Why Can't You Eat or Drink Before Blood Work?

Fasting is sometimes necessary before blood work.

While there are some blood tests that allow you to eat whatever you wish, while others require you to abstain from drinking or eating certain things for a specific period of time prior to testing. Strict adherence to your physician's instructions regarding fasting is essential in order to achieve an accurate reading of your blood work.


Fasting Blood Tests

There are three main tests that require fasting -- glucose, cholesterol and iron. Cholesterol screenings require you to fast for at least 9 to 12 hours prior to blood work, with a 24-hour break from alcohol prior to testing. Fasting cholesterol blood work tests for LDL or "bad" cholesterol, HDL also known as "good" cholesterol and triglyceride levels. A fasting iron test measures the amount of iron in the body and requires a 5-hour fast prior to blood work, according to the Iron Disorders Institute. Glucose is another test that requires fasting, specifically, 8 hours for a fasting blood glucose or diabetes screening.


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Purpose of Fasting

Because every human body is different, a set standard of fasting lipid values are necessary to determine which levels of glucose, cholesterol and iron are unhealthy. When you fast, your blood levels normalize. Eating or drinking something that contains sugar prior to a glucose test can raise glucose levels in the blood, providing an inaccurate reading. The same holds true for iron and cholesterol blood tests. Harvard Medical School explains that eating before a cholesterol test results in a 20 to 30-percent spike in cholesterol blood levels. Drinking alcohol prior to testing raises triglycerides considerably.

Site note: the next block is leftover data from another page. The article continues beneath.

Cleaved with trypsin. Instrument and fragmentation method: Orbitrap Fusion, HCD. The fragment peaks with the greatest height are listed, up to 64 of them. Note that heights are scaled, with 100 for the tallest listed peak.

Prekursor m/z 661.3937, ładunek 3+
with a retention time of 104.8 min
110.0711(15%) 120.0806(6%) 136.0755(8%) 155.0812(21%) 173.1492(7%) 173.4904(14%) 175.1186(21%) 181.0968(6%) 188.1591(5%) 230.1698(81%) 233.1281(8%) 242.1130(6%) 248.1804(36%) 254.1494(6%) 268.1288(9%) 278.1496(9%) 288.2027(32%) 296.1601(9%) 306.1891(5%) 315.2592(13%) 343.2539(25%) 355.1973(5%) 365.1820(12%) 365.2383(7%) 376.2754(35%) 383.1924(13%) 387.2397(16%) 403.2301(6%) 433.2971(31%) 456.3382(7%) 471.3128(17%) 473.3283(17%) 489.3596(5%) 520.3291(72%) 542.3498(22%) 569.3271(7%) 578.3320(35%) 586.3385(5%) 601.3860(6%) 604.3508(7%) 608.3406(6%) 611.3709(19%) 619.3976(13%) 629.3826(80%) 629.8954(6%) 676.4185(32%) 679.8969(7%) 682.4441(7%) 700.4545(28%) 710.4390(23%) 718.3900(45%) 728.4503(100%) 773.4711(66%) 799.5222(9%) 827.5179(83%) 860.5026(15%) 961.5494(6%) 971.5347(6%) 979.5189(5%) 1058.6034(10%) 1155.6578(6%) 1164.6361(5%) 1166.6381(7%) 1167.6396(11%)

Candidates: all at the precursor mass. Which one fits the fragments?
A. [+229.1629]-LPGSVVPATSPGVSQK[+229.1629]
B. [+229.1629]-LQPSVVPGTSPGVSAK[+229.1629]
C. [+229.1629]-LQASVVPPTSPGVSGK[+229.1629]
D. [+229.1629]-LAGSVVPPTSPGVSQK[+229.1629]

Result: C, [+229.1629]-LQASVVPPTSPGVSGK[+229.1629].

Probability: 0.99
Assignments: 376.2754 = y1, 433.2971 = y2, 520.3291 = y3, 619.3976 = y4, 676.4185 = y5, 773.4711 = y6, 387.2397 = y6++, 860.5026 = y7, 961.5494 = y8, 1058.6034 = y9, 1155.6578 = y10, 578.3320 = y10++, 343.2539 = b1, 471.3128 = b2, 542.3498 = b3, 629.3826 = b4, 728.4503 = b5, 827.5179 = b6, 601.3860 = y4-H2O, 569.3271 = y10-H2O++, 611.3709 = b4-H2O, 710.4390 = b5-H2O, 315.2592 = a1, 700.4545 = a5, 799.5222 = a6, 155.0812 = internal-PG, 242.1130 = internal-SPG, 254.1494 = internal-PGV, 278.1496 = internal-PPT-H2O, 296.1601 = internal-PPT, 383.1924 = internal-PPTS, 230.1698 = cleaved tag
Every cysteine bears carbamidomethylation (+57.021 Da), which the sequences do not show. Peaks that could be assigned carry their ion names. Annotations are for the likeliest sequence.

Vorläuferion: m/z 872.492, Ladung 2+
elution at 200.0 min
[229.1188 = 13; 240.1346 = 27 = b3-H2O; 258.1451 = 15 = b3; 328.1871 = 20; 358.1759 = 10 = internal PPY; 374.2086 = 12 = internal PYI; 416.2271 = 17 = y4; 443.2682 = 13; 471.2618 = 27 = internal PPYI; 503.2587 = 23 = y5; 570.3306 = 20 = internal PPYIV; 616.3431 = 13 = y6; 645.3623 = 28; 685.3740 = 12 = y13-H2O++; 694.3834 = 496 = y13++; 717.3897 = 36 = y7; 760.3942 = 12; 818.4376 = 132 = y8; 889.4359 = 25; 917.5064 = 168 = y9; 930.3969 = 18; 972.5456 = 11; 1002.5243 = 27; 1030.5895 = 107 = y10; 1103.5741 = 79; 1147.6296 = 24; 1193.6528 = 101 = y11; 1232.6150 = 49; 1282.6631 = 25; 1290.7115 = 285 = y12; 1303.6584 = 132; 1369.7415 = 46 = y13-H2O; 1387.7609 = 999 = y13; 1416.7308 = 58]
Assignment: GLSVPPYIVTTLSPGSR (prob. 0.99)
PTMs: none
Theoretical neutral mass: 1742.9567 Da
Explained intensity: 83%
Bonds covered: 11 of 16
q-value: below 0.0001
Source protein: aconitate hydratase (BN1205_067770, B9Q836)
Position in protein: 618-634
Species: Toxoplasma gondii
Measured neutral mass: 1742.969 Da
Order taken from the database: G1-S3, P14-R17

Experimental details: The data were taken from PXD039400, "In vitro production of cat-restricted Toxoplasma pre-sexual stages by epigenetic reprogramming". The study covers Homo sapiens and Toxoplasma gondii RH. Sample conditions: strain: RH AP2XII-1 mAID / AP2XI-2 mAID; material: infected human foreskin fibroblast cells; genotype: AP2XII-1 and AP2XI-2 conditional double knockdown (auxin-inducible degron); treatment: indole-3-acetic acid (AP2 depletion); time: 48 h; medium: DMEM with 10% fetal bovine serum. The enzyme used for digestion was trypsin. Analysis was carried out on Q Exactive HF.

Complete Chemistry Screening

A complete chemistry screening gives your physician a glimpse into your overall health. Also known as a Chem-20, SMAC-20 or SMA-20, the complete chemistry screening includes 20 different screenings from albumin to uric acid. Glucose and cholesterol are often included in the list of 20. Preparations for the complete chemistry screening depend on what your physician is screening for. While some complete chemistry screenings may not require a fasting period, NYU Langone Medical Center explains that under certain circumstances a physician may prefer a fasting period of nine to 12 hours before testing. The complete chemistry screening does allow you to drink water the morning before blood work.



Some medications blur the outcome of blood tests, altering the result just enough to cause an inaccurate reading. For instance, blood pressure medications, birth control pills and certain corticosteroids may affect the results of a blood test. Iron supplements may affect a fasting iron test and according to the University of Maryland Medical Center, anabolic steroids, sulfonamides, MAO inhibitors and statins may provide your physician with a false reading if you take them before a fasting cholesterol blood test. To avoid inaccuracies in blood work, inform your physician of all medications that you take regularly.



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